Included in the long list of Imperial amenities for 1967 were dual heater cores designed to kick out plenty of heat in the coldest Montana winters, and dual evaporators capable of providing ample cooling in the Arizona desert. Matt knew he'd have to rebuild the air conditioner and windows, but the biggest challenge came in finding a replacement for the foot button that scrolls the radio.
Mildly ported heads and exhaust manifolds off a 440 six-pack quietly help the 500ci motor
The motor destined for the Imperial's engine compartment was a 500ci wedge from Mopar. "It
"This car has automatic dimming headlights and a number of little bitty options. The number of electrical switches on this car is mind-boggling. They all work now, but it took forever to get them that way," Matt says.
The interior was redone by the previous owner, who found a master in Martin Beckenbach of Legendary Interiors. Crown Edition Imperials had 27 different interior options and Beckenbach and the previous owner went through books of leather trying to find a sample that had the exact feel of the original. "They did a great job," Matt says. "The red leather and suede inserts really feel luxurious."
The only thing Matt did in the interior was re-paint and re-dye a few items, and replace the carpet. At that point, the Imperial had the makings of a beautiful, numbers-matching restoration, but Matt had different ideas.
The Imperial marque was marketed as its own separate luxury brand from 1955 to 1983, with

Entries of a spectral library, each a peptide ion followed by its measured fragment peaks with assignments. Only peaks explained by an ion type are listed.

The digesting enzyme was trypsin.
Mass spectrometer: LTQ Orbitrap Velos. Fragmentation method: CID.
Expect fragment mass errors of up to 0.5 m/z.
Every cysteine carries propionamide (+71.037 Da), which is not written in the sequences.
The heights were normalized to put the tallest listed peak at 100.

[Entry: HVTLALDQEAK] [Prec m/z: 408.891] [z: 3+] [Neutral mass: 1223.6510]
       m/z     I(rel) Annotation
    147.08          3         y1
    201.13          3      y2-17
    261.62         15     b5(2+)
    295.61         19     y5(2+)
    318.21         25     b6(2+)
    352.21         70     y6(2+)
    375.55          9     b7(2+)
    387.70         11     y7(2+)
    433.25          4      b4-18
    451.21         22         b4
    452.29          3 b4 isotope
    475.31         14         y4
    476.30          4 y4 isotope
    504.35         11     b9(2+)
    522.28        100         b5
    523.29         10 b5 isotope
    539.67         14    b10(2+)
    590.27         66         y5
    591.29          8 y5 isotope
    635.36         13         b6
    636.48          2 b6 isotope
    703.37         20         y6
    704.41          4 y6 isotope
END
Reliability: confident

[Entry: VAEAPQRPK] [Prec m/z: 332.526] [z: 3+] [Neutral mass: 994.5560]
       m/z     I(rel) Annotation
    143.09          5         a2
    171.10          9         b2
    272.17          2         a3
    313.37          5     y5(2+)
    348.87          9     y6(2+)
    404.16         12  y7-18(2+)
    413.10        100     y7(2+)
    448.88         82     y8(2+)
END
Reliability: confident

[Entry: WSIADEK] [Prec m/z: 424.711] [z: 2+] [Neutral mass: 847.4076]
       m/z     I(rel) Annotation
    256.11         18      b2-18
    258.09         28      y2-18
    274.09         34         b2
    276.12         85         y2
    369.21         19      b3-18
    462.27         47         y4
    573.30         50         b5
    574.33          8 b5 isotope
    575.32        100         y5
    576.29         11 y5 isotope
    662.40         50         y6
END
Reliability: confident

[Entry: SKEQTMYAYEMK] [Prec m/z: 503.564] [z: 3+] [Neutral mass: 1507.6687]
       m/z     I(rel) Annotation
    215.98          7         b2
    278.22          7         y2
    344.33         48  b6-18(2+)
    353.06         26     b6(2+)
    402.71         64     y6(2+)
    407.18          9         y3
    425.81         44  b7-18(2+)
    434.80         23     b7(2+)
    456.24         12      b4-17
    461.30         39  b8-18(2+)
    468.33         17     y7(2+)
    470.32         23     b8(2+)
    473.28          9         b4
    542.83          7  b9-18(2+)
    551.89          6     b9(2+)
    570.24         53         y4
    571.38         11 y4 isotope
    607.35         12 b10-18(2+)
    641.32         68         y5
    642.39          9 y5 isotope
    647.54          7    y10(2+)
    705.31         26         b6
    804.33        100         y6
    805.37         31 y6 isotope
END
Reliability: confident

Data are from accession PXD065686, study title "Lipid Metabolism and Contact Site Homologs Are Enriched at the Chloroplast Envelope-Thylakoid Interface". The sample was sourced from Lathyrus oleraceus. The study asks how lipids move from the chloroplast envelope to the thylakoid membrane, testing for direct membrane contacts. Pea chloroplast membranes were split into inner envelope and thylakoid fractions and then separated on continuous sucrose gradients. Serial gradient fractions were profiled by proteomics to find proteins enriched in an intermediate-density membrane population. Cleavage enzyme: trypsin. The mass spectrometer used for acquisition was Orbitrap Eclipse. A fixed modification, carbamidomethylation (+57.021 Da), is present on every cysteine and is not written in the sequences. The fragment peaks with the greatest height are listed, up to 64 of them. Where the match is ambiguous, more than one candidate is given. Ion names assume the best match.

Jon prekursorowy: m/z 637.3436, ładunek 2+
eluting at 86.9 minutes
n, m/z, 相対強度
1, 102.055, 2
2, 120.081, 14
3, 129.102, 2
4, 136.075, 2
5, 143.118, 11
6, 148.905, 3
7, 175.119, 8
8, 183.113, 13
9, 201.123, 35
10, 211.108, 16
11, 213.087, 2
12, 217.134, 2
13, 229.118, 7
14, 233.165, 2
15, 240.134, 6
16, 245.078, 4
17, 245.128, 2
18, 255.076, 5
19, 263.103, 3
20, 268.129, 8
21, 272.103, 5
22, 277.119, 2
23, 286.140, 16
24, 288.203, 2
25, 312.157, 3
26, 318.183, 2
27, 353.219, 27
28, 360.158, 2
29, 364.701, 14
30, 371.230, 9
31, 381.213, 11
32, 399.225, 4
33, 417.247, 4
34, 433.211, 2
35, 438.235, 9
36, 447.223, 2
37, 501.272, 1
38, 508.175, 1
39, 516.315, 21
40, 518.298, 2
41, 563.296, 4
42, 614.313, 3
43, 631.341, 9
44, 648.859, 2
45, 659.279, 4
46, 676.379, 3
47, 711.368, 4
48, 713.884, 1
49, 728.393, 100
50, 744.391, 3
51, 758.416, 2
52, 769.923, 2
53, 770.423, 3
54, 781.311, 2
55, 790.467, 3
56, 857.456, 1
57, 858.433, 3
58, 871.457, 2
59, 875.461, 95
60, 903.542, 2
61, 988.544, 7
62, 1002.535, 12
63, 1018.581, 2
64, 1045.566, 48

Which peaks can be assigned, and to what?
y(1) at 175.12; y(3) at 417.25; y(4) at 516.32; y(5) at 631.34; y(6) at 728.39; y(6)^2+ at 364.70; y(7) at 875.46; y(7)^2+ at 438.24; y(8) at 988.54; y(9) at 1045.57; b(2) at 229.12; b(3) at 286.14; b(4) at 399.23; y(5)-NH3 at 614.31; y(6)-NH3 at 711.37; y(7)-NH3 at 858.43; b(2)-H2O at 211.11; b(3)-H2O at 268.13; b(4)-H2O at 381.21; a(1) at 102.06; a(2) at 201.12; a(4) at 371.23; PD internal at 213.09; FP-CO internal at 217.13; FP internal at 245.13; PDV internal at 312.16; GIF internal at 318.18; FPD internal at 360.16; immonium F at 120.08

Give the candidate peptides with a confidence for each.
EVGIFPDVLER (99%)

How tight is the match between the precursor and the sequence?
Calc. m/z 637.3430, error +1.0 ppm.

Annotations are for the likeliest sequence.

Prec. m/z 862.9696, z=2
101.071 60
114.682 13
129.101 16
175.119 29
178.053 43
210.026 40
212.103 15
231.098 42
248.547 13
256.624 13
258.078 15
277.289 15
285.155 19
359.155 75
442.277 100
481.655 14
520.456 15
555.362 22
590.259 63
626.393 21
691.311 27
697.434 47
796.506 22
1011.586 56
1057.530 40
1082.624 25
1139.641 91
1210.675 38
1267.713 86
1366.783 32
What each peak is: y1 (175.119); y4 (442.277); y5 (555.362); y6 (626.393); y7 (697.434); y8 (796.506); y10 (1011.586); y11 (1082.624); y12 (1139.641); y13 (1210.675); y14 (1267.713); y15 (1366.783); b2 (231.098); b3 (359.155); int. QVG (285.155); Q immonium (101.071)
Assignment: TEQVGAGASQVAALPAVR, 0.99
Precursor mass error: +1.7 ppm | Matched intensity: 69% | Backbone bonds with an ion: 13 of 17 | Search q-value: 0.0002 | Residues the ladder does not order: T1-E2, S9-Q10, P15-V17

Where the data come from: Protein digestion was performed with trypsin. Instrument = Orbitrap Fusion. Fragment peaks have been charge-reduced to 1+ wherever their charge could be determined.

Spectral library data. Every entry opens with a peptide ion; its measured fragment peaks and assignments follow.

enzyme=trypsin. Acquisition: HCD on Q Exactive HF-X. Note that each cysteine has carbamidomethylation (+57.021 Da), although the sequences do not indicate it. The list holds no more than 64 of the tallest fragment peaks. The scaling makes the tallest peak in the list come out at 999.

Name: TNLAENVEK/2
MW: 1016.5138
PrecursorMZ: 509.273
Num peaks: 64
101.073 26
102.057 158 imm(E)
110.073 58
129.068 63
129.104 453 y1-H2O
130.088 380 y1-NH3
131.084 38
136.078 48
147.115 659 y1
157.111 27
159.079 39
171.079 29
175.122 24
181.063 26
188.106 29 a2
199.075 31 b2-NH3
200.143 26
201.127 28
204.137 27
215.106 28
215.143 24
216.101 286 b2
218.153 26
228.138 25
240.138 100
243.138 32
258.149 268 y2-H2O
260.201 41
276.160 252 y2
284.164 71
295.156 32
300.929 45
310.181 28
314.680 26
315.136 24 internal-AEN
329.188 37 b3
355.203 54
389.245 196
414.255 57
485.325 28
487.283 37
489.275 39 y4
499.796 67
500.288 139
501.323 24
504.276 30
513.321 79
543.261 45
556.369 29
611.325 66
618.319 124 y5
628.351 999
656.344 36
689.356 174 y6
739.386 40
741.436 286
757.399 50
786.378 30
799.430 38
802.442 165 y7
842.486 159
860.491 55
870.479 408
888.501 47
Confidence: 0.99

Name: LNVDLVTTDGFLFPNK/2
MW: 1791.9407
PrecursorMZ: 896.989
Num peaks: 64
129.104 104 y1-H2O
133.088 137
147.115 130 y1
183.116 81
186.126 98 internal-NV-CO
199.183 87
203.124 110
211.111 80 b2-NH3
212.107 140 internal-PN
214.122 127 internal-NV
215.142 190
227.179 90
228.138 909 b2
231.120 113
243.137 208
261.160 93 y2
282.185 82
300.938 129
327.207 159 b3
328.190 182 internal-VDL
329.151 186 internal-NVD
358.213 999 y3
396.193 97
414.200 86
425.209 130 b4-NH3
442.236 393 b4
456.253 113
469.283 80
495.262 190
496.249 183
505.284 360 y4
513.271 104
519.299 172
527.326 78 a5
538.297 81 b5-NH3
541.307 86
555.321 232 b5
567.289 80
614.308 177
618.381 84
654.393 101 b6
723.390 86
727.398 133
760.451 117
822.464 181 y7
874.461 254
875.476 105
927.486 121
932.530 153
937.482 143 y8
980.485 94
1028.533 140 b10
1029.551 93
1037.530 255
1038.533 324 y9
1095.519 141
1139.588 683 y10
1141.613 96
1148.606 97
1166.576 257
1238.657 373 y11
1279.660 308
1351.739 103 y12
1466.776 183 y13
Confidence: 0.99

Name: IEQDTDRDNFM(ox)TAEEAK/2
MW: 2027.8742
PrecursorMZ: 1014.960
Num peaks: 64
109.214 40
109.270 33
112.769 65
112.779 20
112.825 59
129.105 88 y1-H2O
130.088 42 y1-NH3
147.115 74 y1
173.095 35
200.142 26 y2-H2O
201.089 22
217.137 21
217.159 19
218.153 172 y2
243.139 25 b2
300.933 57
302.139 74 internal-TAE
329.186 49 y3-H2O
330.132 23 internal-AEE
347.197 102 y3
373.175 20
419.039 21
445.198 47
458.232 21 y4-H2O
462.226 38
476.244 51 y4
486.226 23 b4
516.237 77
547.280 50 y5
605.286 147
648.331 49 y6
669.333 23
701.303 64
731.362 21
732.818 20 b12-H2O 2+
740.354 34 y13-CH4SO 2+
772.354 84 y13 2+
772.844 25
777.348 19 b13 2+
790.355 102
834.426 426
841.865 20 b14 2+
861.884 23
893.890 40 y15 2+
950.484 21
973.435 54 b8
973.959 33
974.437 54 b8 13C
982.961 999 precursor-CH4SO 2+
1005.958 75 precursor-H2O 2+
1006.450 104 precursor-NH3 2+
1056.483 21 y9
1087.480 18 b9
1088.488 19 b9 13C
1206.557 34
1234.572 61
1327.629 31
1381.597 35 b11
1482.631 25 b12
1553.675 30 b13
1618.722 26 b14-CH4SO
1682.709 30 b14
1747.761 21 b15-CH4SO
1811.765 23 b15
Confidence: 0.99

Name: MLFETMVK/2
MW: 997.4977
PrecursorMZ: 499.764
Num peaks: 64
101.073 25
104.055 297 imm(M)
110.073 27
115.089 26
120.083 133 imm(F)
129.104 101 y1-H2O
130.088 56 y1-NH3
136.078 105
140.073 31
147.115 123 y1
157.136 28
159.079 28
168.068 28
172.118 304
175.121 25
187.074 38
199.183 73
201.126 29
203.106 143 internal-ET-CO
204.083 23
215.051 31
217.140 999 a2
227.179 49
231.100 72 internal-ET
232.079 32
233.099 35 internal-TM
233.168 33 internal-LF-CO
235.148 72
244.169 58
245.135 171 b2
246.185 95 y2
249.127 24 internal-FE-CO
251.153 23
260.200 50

"Originality is a pain, and I don't collect pianos. I'm not going to experiment with my original cars. If you drive one and crack the block, you've knocked $100,000 out of the price of the car. That doesn't interest me anymore," Matt says. Instead, he swaps the original engines out for safe-keeping, while he enjoys the cars with relatively cheap crate motors.
The motor destined for the Imperial's engine compartment was a 500ci wedge from Mopar. "It needs 500 ci, because it can't be slow. That was something Chrysler never had the budget to do, but it needed it. The car drives effortlessly now," Matt says. Upon hearing of his motor upgrade, one of his friends reportedly said, "You're sick! Your Imperial will outrun my Roadrunner!"
Normally, a big-cube motor will be outfitted with a lumpy cam and a throaty exhaust, but that would go against everything the Imperial was designed to be and Matt would hear none of it, literally. "I couldn't resist getting a good set of exhaust manifolds off a '69 Roadrunner 440 six-pack, but I wanted manifolds, because I didn't want to hear the exhaust," Matt says. "You've got to look at the original spirit of the car, and that's a 5,000-pound, personal luxury sport coupe." Likewise, Matt went through several different mufflers, before finding a set of Cherry Bomb Turbo mufflers that had a resonance to his liking. Even with the quiet exhaust, the big-block still provides 585 hp and 610 lb-ft of tire-melting torque.
The transmission is a 727 TorqueFlight, mated to a TCI torque converter with a 2,200-rpm stall. The Mopar 8 3/4-inch rearend is packed with 2.94 gears loaded on an Eaton Posi unit. That's a combination that epitomizes the "built for comfort, not for speed" approach, and with four U-joints and a heavily weighted two-piece driveshaft, it's not likely to run much faster than the 13.18 Matt recorded with a G-Tech. He claims the land barge will still pass you like a hydroplane on the highway though.